Right Under Our Noses: Why First-Born Kids Are More Likely To Be Nearsighted

Nearsightedness is increasing in younger generations and is most common among first-born children, but why? The reason has been right under our noses this whole time. Nearsightedness — also known as myopia — is a leading cause of visual impairment and a very important public health issue, experts say. A new study, published in JAMA Opthalmology, explains why researchers led by Jeremy A. Gugenhenheim, Ph.D, of Cardiff University, believe that nearsightedness is directly linked to the extra investment into educational activities like writing and reading.

The team says that extra time spent doing educational “near work” like reading and writing at a younger age could be causing the growing incidence of nearsightedness. It seemed plausible that first-born children might be more likely to be nearsighted, because their parents or caregivers had more time to invest in this “near work” with their first-born children. After all, parents of one child don’t have to split up their educational time with multiple children. Parents, according to Medical News Today, have a tendency to put more resources and educational time into their first-born kids, and this is why first-born kids tend to have better achievements in school.

Could this also be causing nearsightedness?

The researchers looked at over 89,000 U.K. Biobank participants aged 40- to 69-years-old with no history of eye disorders. First-borns were more likely than their siblings to have nearsightedness. The authors explained the link between nearsightedness and birth order.

“Our findings that statistical adjustment for indices of educational exposure partially attenuated the magnitude of the association between birth order and myopia, and completely removed the evidence for a dose-response relationship, therefore support the idea that reduced parental investment in children’s education for offspring of later birth order contributed to the observed birth order vs. myopia association and produced the observed dose-response relationship.”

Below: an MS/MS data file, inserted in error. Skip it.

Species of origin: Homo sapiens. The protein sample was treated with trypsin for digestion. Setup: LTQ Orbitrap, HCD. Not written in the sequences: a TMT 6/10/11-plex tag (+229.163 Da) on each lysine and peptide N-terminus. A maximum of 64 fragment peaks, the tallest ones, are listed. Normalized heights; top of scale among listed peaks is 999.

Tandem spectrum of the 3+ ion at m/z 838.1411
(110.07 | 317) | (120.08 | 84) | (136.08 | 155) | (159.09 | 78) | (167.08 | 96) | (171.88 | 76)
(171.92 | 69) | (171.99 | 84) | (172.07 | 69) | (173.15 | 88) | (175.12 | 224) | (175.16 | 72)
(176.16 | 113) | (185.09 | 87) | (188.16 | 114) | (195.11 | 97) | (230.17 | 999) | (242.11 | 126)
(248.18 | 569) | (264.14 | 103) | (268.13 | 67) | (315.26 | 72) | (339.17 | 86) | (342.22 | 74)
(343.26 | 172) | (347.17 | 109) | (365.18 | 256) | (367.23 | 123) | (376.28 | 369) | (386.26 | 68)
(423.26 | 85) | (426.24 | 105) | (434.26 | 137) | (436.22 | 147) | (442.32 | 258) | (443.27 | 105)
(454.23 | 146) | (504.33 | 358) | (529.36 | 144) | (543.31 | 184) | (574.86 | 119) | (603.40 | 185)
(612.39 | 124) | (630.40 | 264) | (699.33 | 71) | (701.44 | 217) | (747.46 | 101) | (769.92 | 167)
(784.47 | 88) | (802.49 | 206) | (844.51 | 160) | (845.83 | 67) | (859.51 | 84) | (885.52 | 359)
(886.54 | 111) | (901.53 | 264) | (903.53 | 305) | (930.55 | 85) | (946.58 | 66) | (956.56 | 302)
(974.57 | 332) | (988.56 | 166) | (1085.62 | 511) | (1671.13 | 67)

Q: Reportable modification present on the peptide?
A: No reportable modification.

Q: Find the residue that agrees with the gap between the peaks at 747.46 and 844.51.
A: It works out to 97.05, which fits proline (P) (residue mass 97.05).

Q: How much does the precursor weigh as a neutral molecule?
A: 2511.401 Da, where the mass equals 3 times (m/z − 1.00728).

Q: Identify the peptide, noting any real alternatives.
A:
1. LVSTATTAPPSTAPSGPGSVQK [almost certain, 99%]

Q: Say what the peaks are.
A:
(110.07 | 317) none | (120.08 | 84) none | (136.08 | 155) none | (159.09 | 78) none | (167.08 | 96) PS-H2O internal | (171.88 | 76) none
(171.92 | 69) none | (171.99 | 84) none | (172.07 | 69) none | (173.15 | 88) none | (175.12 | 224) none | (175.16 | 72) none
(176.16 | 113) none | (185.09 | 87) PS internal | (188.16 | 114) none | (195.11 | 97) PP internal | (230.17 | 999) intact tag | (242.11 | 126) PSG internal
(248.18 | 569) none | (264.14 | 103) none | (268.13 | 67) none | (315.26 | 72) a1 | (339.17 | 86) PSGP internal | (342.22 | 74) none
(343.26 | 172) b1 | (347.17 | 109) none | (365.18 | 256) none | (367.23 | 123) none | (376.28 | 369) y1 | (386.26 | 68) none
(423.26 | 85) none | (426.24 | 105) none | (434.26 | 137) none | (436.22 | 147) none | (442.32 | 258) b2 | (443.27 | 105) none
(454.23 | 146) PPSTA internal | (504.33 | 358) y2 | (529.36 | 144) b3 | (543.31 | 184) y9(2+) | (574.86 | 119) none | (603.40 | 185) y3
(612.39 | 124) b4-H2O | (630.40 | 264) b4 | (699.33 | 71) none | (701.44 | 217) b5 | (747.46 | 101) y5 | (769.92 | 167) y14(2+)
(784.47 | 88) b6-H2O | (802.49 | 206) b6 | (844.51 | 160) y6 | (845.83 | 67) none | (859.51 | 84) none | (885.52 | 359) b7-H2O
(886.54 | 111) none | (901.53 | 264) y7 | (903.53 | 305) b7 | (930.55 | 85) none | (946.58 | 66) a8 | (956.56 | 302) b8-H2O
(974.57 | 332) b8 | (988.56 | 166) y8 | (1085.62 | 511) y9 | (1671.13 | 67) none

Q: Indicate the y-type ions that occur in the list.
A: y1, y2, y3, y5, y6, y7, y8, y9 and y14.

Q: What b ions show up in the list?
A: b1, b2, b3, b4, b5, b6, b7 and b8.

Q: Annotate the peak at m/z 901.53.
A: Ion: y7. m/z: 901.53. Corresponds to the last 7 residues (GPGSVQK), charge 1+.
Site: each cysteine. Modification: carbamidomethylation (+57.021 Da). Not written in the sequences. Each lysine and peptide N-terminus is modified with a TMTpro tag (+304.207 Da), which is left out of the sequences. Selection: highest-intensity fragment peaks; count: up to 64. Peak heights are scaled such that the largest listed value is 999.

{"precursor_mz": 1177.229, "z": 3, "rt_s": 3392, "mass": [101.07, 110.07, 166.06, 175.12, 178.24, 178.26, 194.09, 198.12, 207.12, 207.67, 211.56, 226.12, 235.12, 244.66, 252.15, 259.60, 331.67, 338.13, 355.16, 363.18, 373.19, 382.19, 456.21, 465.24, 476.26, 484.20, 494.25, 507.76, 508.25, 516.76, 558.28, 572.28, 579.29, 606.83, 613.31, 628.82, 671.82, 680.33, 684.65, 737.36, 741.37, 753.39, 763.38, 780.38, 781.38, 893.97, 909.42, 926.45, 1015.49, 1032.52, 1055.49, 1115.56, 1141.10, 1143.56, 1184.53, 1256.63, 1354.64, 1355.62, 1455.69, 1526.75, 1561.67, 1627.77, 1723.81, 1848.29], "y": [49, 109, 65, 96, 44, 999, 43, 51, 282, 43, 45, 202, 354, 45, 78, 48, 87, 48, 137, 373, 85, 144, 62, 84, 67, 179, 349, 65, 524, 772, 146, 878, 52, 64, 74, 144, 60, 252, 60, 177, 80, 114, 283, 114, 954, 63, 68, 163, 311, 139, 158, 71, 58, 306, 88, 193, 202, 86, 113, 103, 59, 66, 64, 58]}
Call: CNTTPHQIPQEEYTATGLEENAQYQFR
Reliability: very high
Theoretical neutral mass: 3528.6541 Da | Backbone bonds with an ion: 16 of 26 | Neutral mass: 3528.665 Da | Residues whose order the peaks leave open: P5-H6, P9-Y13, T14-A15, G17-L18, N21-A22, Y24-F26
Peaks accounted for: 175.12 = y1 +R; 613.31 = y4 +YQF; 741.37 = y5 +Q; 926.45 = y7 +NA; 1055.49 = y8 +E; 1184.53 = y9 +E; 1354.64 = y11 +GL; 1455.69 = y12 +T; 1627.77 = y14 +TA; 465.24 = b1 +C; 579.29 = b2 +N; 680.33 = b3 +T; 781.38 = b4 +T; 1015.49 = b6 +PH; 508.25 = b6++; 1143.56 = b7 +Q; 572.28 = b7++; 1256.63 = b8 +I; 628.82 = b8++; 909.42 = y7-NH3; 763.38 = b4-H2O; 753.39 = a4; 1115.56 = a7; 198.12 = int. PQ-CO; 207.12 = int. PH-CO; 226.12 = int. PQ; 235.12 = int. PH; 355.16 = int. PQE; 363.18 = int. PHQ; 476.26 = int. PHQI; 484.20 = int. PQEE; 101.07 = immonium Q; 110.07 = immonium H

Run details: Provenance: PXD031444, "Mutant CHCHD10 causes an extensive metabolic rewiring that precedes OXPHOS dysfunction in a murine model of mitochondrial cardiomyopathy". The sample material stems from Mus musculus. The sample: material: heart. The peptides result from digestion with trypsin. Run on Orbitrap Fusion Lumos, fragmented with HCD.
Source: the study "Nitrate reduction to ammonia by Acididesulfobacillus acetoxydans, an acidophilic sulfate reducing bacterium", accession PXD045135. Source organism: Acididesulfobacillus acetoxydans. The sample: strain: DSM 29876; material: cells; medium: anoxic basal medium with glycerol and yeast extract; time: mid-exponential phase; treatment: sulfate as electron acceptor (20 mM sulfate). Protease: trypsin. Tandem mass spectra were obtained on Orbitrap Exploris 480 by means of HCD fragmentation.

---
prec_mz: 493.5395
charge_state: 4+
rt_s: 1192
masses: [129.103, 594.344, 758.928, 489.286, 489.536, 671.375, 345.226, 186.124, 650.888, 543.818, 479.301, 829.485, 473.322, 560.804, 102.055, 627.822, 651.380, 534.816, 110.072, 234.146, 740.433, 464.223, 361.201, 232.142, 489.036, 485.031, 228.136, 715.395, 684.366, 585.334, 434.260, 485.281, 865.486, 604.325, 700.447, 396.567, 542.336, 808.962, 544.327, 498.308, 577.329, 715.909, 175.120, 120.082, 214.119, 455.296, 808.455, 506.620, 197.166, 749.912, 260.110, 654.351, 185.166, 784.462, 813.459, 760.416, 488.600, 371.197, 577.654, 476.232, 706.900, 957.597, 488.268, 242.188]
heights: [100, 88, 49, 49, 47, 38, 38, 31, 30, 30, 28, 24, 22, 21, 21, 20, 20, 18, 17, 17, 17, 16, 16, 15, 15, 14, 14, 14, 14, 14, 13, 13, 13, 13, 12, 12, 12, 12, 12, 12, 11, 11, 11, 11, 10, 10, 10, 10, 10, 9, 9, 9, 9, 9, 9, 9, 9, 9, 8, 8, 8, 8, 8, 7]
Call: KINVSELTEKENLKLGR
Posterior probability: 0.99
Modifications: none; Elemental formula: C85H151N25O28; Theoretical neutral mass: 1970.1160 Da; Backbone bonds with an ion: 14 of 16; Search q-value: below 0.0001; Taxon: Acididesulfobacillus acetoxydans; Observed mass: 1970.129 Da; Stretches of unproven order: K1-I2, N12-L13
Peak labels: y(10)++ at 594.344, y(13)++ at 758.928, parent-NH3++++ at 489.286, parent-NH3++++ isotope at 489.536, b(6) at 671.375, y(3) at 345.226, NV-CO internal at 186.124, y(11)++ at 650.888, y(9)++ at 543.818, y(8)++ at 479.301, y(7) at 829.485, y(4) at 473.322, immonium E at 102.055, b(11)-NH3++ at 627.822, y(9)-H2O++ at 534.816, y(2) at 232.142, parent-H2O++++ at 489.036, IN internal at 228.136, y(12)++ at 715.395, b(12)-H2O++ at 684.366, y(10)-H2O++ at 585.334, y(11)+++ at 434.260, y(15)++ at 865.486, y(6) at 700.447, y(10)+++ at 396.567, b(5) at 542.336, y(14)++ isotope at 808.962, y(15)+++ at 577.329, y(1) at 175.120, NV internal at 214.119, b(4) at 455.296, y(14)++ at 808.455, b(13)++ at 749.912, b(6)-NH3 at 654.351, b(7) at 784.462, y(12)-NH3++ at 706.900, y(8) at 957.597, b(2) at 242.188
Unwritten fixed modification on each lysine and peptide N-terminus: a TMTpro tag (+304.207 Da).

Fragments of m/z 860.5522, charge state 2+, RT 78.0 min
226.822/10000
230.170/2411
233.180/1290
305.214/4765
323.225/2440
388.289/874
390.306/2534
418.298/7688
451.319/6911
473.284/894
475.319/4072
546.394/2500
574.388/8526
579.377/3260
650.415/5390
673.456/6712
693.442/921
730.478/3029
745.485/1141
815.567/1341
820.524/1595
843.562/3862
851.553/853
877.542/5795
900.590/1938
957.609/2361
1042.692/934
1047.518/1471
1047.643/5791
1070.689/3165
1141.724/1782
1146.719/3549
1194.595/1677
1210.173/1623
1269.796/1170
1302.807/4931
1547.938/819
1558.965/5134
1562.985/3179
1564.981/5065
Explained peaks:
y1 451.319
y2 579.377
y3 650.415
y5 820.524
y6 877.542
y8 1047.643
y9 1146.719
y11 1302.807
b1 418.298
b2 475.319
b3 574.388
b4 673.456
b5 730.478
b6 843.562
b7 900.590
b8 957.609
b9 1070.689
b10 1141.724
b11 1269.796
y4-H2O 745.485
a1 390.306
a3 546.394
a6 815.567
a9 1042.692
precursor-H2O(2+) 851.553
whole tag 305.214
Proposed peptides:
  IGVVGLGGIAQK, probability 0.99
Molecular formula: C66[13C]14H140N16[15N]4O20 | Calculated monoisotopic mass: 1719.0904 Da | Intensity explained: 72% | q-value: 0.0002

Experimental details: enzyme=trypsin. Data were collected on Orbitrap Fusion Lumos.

In fact, birth order was associated with both myopia and high myopia and the risk for nearsightedness got lower and lower for each subsequent child, like a dose response. It’s not just split finances and therefore subsequently less quality nutrition either, because when the team adjusted for education, the “apparent dose response was abolished.” This further supports the idea that nearsightedness is caused by “reduced parental investment in education of children with later birth orders in their relative protection from myopia” though the researchers were clear that the study design was not capable of actually establishing a causal link.

Previously, Inquisitr reported that other research indicates that children who rarely play outdoors are more inclined to nearsightedness and spending time outdoors can fight genetic predispositions for nearsightedness. Researchers in Taiwan took a group of elementary school students who usually stayed inside for their daily breaks and had them spend 80 minutes outside everyday. Another group of children acted as a control. Those children were allowed to stay inside as they always had. One year later, all of the students were given an eye exam and significantly fewer children who were forced to spend 80 minutes outside became nearsighted or started to become nearsighted compared to the control school.

These findings — coupled with the newer findings that educational investment is linked to nearsightedness — could be utilized together to help our first-born children have the best of both worlds by continuing to teach “near work,” but being sure to take long outside breaks so that the eyes can practice seeing greater distances.

[Photo via Pixabay]